The Young Engineers in Colorado eBook

H. Irving Hancock
This eBook from the Gutenberg Project consists of approximately 192 pages of information about The Young Engineers in Colorado.

“Not do us any good?” echoed the other, aghast.  “What nonsense are you talking, Reade?  If we are hindered the feet of our having wired to the governor of the state will be our first proof of having appealed to the state for protection.  Can’t you see that, Reade?”

The pair now turned in at the operator’s tent.

“Operator,” said Reade, to the young man seated before the keys on a table, “this gentleman man is President Newnham, of the S.B. & L. Send any messages that he dictates.”

“Get Denver on the wire,” commanded Mr. Newnham.  “Hustle!”

Click-click-click! rattled the sounder.

“It won’t do a particle of good,” Tom uttered calmly. “’Gene Black, the engineer discharged from this camp, is serving the enemy.  Black has brains enough to see that our wire was cut before he started a thing moving.”

Click-click-click! spoke the sounder again.

“I can’t get a thing,” explained the operator.  “I can’t even get a response from the construction camp.  Mr. Reade must be right—–­our wire has been cut and we’re shut off from the outside world.”



Hearing the moving wheels of a wagon on the trail, Tom looked outside, then seized Mr. Newnham’s arm rather roughly.

“Come along, sir, and come quickly, if you want to see something that will beat a carload of telegrams,” urged the cub engineer.

Having gotten the president of the road outside, Tom let go of his arm and raced on before that astonished man from Broadway.

“Here, you fellows,” called Tom, almost gayly, as he ran to where engineers and chainmen men were standing in little groups, talking gloomily over the forenoon’s work.  “Get in line, here—–­a whole crowd of you!”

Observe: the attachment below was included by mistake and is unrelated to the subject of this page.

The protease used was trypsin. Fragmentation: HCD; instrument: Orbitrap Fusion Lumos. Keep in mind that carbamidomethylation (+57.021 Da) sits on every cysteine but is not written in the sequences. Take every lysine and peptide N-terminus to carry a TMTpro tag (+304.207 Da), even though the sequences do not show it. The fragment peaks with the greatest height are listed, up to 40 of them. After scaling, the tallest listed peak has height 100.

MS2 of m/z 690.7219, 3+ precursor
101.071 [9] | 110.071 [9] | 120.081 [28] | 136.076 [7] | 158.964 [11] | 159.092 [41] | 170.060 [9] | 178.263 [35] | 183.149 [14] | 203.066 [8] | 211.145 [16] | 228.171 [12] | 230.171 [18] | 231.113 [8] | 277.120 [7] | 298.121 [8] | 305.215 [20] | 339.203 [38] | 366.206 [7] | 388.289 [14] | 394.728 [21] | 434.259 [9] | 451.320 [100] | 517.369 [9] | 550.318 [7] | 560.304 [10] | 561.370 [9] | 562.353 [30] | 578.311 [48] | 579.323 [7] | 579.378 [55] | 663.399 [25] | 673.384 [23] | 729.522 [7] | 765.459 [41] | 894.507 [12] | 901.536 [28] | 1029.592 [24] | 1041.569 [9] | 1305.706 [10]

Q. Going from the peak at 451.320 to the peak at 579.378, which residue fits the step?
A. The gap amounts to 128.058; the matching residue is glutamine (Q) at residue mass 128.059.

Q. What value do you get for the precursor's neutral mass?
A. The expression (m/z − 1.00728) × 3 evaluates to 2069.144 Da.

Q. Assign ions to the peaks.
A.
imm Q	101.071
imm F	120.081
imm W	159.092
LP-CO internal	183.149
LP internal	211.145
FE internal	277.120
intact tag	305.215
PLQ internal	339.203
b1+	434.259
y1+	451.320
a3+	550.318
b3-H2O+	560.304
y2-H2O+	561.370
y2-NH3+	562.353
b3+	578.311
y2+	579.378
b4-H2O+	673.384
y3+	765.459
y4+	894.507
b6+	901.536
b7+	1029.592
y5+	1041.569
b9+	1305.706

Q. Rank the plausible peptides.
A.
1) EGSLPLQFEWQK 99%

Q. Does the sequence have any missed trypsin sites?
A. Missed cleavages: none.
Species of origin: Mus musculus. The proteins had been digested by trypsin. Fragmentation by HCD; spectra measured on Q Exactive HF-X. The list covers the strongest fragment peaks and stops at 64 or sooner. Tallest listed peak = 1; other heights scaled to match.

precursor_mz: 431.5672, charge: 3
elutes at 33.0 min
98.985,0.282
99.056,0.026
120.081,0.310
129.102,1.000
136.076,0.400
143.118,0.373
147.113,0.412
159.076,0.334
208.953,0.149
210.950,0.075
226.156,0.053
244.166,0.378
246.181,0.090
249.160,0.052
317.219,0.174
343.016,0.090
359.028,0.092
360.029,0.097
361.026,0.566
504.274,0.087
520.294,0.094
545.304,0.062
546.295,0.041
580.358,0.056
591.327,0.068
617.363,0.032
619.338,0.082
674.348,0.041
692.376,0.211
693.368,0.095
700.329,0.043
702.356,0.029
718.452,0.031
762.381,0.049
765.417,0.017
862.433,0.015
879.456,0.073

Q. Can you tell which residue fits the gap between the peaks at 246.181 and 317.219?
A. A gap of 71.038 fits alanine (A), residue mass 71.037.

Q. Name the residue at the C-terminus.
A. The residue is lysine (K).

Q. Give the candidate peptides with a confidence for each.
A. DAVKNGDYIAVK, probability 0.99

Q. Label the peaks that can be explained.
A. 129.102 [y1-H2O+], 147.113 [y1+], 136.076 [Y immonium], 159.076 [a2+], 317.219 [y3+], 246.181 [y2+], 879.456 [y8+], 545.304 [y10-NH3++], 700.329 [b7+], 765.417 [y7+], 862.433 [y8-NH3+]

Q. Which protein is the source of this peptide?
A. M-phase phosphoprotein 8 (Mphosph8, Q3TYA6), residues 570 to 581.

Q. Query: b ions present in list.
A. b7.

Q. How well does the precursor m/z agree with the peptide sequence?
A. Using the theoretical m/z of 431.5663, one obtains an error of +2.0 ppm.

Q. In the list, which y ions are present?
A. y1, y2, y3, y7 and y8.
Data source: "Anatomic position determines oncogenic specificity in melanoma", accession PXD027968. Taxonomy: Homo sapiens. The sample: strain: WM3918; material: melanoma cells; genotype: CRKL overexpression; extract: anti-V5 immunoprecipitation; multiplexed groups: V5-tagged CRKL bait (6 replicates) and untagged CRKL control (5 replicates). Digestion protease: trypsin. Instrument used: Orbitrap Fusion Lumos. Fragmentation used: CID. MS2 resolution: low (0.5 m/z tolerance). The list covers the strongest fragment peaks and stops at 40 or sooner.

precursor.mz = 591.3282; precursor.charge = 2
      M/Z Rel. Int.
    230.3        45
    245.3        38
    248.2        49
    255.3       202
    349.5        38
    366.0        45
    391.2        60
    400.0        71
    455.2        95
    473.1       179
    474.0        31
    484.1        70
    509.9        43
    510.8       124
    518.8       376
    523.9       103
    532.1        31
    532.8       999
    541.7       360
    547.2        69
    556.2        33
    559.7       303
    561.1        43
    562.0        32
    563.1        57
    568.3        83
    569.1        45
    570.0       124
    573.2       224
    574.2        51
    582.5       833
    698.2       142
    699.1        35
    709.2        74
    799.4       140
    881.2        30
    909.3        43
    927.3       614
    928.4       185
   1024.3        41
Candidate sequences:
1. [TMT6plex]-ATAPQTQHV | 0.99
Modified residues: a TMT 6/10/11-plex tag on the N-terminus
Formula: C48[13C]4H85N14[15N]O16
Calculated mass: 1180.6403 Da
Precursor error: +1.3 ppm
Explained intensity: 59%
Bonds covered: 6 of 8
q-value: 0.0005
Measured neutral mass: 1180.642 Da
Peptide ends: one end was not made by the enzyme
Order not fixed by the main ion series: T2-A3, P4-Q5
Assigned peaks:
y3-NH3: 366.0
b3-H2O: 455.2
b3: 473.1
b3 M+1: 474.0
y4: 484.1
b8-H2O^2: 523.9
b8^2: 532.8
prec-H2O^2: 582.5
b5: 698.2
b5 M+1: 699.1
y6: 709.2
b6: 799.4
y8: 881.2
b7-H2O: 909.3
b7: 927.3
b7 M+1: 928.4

Dave Fulsbee was now riding briskly toward the centre of the camp, ahead of the wagon for which he had gone down the trail.  Laughing quietly, Tom hustled group after group of young men into one long line.

“Hold up your right hands!” called out the young cub engineer.

Wondering, his subordinates obeyed.  Fulsbee reined up, dismounting before the line.

“They’re all ready for you, friend,” called Tom gayly.

“Listen, boys!” commanded Dave Fulsbee, as he faced the line on foot.  “You do each and all of you, singly and severally, hereby swear that you will serve truly and well as special deputy sheriffs, and obey all lawful orders, so help you God?”

Almost in complete silence the hands fell as their owners nodded.  Both the engineers and rodmen felt a trifle dazed.  Why was this solitary deputy sheriff before them, and with what did he expect them to fight!  Were they to stand and throw rocks at an enemy armed with rifles?

But just then the wagon was driven in front of them.

“Hustle the cases out, boys!  Get ’em open!” commanded Dave, though he spoke without excitement.  “Forty rifles and ten thousand cartridges, all borrowed from the National Guard of the State.  Get busy!  If the coyotes down to the westward try to get busy around here we will talk back to them!”

Project Gutenberg
The Young Engineers in Colorado from Project Gutenberg. Public domain.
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